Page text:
A new Drosophila melanogaster larval model recapitulates key aspects of tumor-induced cachexia, including muscle wasting, loss of tissue integrity and lipid mobilization, the authors of a multicenter Australian study reported in the September 1, 2021, online edition of Developmental Cell.

This model was used to show for the first time that tumors secrete a matrix metalloproteinase 1 (Mmp1) that disrupts extracellular matrix/basement membrane (ECM/BM) proteins and activates transforming growth factor-beta (TGF-beta) signaling in adipose tissue to cause fat and muscle wasting.

Fat-derived factors could therefore relay the metabolic status of adipose tissue to muscles, so in future it may be important to identify such inter-organ communication factors, targeted inhibition of which could be a promising treatment of cachexia by preserving muscle integrity.

Inter-organ communication ensures a synchronized organ response to physiological changes and is particularly relevant to cancer, as tumors cause loss of fat and skeletal muscle, and anorexia.

Cachexia is present in approximately 80% of advanced-stage cancers, and up to one-third of cancer deaths are due to cachexia-related complications, with treatment options being limited.

"The only treatment available for cachexia is dietary intervention, to which patients do not always respond," said study leader Louise Cheng, an associate professor and group leader of the Organogenesis and Cancer Program at Peter MacCallum Cancer Centre in Melbourne.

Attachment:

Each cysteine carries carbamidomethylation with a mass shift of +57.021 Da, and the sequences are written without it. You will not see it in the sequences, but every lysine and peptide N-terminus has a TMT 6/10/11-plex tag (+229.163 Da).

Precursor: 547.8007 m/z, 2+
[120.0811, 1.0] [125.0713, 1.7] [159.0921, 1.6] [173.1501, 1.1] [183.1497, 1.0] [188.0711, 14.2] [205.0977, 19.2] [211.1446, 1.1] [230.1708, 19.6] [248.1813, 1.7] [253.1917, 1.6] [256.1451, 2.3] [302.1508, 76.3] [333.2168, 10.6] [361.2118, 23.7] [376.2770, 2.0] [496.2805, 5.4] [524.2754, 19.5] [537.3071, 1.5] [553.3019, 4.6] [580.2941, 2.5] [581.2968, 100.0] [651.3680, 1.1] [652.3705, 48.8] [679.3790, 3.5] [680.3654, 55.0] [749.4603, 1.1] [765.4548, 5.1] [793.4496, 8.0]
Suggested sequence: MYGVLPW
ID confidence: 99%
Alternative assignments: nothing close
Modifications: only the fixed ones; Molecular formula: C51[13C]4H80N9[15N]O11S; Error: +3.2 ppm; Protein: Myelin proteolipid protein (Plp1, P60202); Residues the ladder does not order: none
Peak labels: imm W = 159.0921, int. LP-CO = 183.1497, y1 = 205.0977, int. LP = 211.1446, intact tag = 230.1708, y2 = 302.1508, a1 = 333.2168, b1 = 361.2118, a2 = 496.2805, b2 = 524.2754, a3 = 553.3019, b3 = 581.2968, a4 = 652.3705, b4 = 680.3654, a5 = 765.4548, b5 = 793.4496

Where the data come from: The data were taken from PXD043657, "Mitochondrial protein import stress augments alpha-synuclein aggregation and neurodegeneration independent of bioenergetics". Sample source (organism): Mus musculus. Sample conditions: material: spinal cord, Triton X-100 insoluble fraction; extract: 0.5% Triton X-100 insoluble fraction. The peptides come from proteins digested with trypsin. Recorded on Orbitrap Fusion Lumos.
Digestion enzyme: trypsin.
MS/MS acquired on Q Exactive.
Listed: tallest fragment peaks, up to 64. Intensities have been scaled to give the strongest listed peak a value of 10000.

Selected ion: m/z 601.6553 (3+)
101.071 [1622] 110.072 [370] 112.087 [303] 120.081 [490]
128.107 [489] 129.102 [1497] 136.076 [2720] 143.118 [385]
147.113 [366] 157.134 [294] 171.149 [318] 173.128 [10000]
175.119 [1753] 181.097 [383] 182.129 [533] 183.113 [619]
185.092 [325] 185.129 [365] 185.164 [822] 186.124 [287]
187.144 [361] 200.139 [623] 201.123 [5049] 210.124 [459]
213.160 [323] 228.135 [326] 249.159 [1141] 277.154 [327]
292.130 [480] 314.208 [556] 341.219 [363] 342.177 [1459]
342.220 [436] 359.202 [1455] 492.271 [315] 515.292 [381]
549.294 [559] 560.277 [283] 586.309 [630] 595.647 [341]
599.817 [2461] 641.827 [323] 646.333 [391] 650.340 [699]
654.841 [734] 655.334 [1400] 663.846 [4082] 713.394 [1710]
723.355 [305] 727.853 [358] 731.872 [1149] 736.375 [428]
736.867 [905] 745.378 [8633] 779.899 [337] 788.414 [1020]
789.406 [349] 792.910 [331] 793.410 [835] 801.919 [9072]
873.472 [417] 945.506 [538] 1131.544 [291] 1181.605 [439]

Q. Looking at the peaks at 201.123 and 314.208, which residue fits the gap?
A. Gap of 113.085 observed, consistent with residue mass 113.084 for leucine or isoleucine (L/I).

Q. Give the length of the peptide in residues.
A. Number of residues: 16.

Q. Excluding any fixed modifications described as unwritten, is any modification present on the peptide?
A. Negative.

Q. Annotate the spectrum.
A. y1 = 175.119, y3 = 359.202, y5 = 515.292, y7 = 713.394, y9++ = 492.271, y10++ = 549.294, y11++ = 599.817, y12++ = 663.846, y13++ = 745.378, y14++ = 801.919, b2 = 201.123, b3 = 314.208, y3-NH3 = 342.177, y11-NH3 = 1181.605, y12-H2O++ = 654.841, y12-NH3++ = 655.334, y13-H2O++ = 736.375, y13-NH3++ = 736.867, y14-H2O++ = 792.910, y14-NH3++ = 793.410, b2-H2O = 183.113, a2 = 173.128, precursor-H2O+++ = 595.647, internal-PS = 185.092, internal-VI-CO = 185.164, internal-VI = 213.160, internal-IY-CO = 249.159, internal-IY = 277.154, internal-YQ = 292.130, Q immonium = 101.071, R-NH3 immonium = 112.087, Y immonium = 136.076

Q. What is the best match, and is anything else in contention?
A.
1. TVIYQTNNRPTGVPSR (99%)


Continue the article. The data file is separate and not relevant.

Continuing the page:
In addition, early cachexia detection is impeded by the lack of effective biomarkers, with cancer cachexia having been studied mainly in rodent models, in which genetic analyses are problematic.

"It is difficult to dissect out inter-organ communications using rodent models," said Chen, noting "this is time consuming, while genetic studies in flies, particularly Drosophila, are much more sophisticated."


Humans and D. melanogaster share important physiologic regulatory similarities, due to evolutionarily conserved enzymes and related organs regulating carbohydrate and lipid metabolism, making the flies invaluable for studying cachexia.

Moreover, they store excess fat as triglycerides, thus functioning as adipose tissues, while insect secretory cells called oenocytes can function as hepatocytes by mobilizing lipids during starvation.

Fly muscles are also critical mediators of systemic energy homeostasis that coordinate energy supply and utilization, while inducing metabolic changes in distant tissues.

Recently, cachexia models have been developed in Drosophila, in which several tumor-derived factors have been shown to modulate host physiology.

However, tumor signaling regulation driving tissue remodeling remains unclear, as does how remodeled host tissues communicate with one another.

In the new Developmental Cell study, the newly developed larval cachexia model was shown to enable visualization of the onset and progression of the disease, including associated lipid mobilization, muscle detachment, and tissue remodeling.

Taking a ride on the glass bottom boat

"Visualizing events leading to muscle detachment, including fat breakdown and lipid droplet accumulation, demonstrated the importance of fat metabolism in mediating cachexia, suggesting fat breakdown signalling may cause muscle detachment," said Cheng.